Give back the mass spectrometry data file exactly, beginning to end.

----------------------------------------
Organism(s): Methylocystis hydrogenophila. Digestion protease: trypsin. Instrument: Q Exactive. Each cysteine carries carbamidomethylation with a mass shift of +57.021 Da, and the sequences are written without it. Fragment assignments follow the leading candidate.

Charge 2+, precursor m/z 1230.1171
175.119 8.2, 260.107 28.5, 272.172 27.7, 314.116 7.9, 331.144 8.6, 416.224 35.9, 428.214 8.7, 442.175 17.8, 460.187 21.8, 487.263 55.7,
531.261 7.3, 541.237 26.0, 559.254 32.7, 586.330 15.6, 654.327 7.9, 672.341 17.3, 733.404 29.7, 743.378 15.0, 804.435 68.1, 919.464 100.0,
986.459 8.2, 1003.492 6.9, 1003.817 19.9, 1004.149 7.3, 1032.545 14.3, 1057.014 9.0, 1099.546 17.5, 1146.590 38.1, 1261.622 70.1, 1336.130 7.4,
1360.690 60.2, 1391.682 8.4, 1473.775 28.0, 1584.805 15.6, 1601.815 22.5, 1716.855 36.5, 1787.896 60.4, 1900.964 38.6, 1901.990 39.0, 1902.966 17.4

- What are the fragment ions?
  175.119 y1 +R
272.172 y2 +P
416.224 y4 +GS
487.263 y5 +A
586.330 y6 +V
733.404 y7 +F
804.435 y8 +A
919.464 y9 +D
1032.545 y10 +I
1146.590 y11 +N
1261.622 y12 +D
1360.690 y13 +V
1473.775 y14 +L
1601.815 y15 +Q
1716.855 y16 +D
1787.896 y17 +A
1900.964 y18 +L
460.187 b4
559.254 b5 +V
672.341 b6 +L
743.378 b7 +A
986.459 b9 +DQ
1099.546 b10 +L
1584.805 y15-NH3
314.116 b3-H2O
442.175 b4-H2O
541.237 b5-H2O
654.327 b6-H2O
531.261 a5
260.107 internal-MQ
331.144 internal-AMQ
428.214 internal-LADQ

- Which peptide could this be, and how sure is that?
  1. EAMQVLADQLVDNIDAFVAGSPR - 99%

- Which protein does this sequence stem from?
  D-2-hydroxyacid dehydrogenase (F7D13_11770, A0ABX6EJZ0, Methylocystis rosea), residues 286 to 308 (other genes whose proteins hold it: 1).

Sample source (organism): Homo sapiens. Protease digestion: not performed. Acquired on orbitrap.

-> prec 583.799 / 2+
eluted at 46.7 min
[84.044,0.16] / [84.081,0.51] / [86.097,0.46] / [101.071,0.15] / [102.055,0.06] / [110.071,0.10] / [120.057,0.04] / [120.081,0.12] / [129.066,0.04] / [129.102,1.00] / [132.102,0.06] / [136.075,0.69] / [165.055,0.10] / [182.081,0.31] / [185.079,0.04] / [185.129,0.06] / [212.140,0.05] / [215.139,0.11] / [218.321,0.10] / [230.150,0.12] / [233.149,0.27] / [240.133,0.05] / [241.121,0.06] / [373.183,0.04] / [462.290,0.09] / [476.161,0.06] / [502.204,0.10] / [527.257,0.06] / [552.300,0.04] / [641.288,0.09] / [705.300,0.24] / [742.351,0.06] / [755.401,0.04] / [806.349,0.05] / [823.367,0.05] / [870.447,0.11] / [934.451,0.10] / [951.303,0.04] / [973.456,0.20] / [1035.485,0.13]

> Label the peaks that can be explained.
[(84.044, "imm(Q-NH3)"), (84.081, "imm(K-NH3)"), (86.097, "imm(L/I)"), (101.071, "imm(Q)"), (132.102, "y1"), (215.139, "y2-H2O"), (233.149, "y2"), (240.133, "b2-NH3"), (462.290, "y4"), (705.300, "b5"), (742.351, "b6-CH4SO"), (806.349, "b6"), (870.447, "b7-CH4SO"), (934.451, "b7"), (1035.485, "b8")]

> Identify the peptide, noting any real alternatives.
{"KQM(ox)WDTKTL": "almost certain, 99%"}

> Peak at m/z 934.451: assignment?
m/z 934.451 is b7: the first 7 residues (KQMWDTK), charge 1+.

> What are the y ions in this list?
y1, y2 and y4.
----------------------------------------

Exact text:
Organism(s): Methylocystis hydrogenophila. Digestion protease: trypsin. Instrument: Q Exactive. Each cysteine carries carbamidomethylation with a mass shift of +57.021 Da, and the sequences are written without it. Fragment assignments follow the leading candidate.

Charge 2+, precursor m/z 1230.1171
175.119 8.2, 260.107 28.5, 272.172 27.7, 314.116 7.9, 331.144 8.6, 416.224 35.9, 428.214 8.7, 442.175 17.8, 460.187 21.8, 487.263 55.7,
531.261 7.3, 541.237 26.0, 559.254 32.7, 586.330 15.6, 654.327 7.9, 672.341 17.3, 733.404 29.7, 743.378 15.0, 804.435 68.1, 919.464 100.0,
986.459 8.2, 1003.492 6.9, 1003.817 19.9, 1004.149 7.3, 1032.545 14.3, 1057.014 9.0, 1099.546 17.5, 1146.590 38.1, 1261.622 70.1, 1336.130 7.4,
1360.690 60.2, 1391.682 8.4, 1473.775 28.0, 1584.805 15.6, 1601.815 22.5, 1716.855 36.5, 1787.896 60.4, 1900.964 38.6, 1901.990 39.0, 1902.966 17.4

- What are the fragment ions?
  175.119 y1 +R
272.172 y2 +P
416.224 y4 +GS
487.263 y5 +A
586.330 y6 +V
733.404 y7 +F
804.435 y8 +A
919.464 y9 +D
1032.545 y10 +I
1146.590 y11 +N
1261.622 y12 +D
1360.690 y13 +V
1473.775 y14 +L
1601.815 y15 +Q
1716.855 y16 +D
1787.896 y17 +A
1900.964 y18 +L
460.187 b4
559.254 b5 +V
672.341 b6 +L
743.378 b7 +A
986.459 b9 +DQ
1099.546 b10 +L
1584.805 y15-NH3
314.116 b3-H2O
442.175 b4-H2O
541.237 b5-H2O
654.327 b6-H2O
531.261 a5
260.107 internal-MQ
331.144 internal-AMQ
428.214 internal-LADQ

- Which peptide could this be, and how sure is that?
  1. EAMQVLADQLVDNIDAFVAGSPR - 99%

- Which protein does this sequence stem from?
  D-2-hydroxyacid dehydrogenase (F7D13_11770, A0ABX6EJZ0, Methylocystis rosea), residues 286 to 308 (other genes whose proteins hold it: 1).

Sample source (organism): Homo sapiens. Protease digestion: not performed. Acquired on orbitrap.

-> prec 583.799 / 2+
eluted at 46.7 min
[84.044,0.16] / [84.081,0.51] / [86.097,0.46] / [101.071,0.15] / [102.055,0.06] / [110.071,0.10] / [120.057,0.04] / [120.081,0.12] / [129.066,0.04] / [129.102,1.00] / [132.102,0.06] / [136.075,0.69] / [165.055,0.10] / [182.081,0.31] / [185.079,0.04] / [185.129,0.06] / [212.140,0.05] / [215.139,0.11] / [218.321,0.10] / [230.150,0.12] / [233.149,0.27] / [240.133,0.05] / [241.121,0.06] / [373.183,0.04] / [462.290,0.09] / [476.161,0.06] / [502.204,0.10] / [527.257,0.06] / [552.300,0.04] / [641.288,0.09] / [705.300,0.24] / [742.351,0.06] / [755.401,0.04] / [806.349,0.05] / [823.367,0.05] / [870.447,0.11] / [934.451,0.10] / [951.303,0.04] / [973.456,0.20] / [1035.485,0.13]

> Label the peaks that can be explained.
[(84.044, "imm(Q-NH3)"), (84.081, "imm(K-NH3)"), (86.097, "imm(L/I)"), (101.071, "imm(Q)"), (132.102, "y1"), (215.139, "y2-H2O"), (233.149, "y2"), (240.133, "b2-NH3"), (462.290, "y4"), (705.300, "b5"), (742.351, "b6-CH4SO"), (806.349, "b6"), (870.447, "b7-CH4SO"), (934.451, "b7"), (1035.485, "b8")]

> Identify the peptide, noting any real alternatives.
{"KQM(ox)WDTKTL": "almost certain, 99%"}

> Peak at m/z 934.451: assignment?
m/z 934.451 is b7: the first 7 residues (KQMWDTK), charge 1+.

> What are the y ions in this list?
y1, y2 and y4.